Animals and ‘Inevitable Accidents’

Animals and 'Inevitable Accidents'According to recent statistics, animals are involved in approximately 9,900 accidents per year in British Columbia. This involves all types of small animals like cats and dogs but also larger animals like deer and moose. For the motorcyclist, all animals on the roadway can present a danger. Smaller animals appear more often in residential areas where posted speeds are lower and can hit a wheel or the front end knocking a bike down. Larger animals however, can appear without notice when travelling on highways where trees or green spaces surround the road and strike a rider with tremendous force. They can knock the bike and rider to the ground or strike the rider pulling them from the bike. At any time, these large animals can cause devastating injury if they come in contact with a motorcycle. Each year, we get calls from riders injured after striking large animals on the highway and we are helpless to offer much assistance.

In British Columbia as well as many other jurisdictions, a collision will be deemed an, ‘inevitable accident’ or an act of nature, where striking an animal causes an accident leading to injury. The Courts have considered many different facts over time with the same result. In McIntosh v. Insurance Corp. of British Columbia, 2003 BCSC 775 (CanLII), 2003 BCSC 775 the Court held, “[where the] defendant was driving on a highway and encountered a wolf on the road; as she took measures to avoid hitting the animal, she became aware that there was black ice on the road. She subsequently lost control of her automobile. … the facts of the case established an explanation for the accident which was as consistent with negligence as it was with no negligence. Accordingly, the defence of inevitable accident succeed[s].”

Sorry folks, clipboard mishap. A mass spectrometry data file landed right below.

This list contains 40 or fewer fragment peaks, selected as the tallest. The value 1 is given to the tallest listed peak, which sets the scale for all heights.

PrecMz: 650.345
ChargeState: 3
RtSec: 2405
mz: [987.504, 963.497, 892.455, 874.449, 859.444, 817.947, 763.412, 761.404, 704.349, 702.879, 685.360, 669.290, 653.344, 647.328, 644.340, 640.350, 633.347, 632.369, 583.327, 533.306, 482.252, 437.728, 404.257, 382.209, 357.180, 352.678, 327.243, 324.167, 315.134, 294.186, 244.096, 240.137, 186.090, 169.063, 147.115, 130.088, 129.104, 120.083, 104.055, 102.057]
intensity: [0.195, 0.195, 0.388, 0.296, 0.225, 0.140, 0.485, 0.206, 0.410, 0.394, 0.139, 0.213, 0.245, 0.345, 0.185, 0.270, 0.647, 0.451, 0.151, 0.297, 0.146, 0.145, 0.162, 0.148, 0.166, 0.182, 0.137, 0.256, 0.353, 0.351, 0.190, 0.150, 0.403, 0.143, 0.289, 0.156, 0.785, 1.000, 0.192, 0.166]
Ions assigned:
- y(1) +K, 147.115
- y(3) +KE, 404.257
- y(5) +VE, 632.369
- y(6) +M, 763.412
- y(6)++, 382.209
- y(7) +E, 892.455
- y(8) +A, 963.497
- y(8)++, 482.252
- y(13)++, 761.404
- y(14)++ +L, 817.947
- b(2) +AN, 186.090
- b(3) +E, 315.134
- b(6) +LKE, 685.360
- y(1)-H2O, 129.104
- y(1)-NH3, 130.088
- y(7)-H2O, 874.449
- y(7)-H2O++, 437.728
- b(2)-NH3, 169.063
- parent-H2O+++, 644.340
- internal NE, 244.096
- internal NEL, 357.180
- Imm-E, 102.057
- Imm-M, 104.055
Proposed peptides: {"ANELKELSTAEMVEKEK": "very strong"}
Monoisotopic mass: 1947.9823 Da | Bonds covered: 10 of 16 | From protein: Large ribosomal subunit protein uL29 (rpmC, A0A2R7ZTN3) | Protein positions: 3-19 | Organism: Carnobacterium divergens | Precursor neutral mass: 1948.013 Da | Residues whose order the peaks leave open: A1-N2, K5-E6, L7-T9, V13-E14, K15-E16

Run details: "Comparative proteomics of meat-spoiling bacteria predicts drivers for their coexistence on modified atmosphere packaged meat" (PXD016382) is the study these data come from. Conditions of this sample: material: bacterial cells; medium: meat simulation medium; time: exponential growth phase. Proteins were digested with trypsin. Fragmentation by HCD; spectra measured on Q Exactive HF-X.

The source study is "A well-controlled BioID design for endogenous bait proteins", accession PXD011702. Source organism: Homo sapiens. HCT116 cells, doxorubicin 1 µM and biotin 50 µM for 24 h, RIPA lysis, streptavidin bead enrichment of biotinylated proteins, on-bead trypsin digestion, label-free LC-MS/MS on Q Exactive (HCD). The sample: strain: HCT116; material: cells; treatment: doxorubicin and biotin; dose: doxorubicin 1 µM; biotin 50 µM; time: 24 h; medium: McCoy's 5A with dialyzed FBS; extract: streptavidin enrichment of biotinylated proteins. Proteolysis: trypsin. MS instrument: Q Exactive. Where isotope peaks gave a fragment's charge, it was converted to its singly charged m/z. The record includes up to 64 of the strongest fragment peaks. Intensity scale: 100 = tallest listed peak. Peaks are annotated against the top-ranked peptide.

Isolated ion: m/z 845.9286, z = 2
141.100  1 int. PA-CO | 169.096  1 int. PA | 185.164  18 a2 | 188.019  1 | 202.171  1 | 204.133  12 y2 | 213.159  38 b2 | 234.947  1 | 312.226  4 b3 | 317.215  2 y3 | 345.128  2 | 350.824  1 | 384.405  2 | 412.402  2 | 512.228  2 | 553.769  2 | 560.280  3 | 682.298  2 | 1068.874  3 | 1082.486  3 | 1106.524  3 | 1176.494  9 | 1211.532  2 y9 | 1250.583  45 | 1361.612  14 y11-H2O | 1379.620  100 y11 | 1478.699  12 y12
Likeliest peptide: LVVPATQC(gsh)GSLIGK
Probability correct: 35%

As summer is now upon us and motorcyclists are travelling the highways for holidays and adventure, we remind everyone to watch for deer, moose, elk and other animals on the road. Striking an animal will likely mean you do not have a cause of action even if you sustain serious injury. In British Columbia, the Insurance (Vehicle) Regulations provide certain medical and income assistance benefits to injured people regardless of fault. (Please click here for more information.) These benefits however, would not provide for pain and suffering, loss of wages past and future, out of pocket expenses and future care.

Daryl Brown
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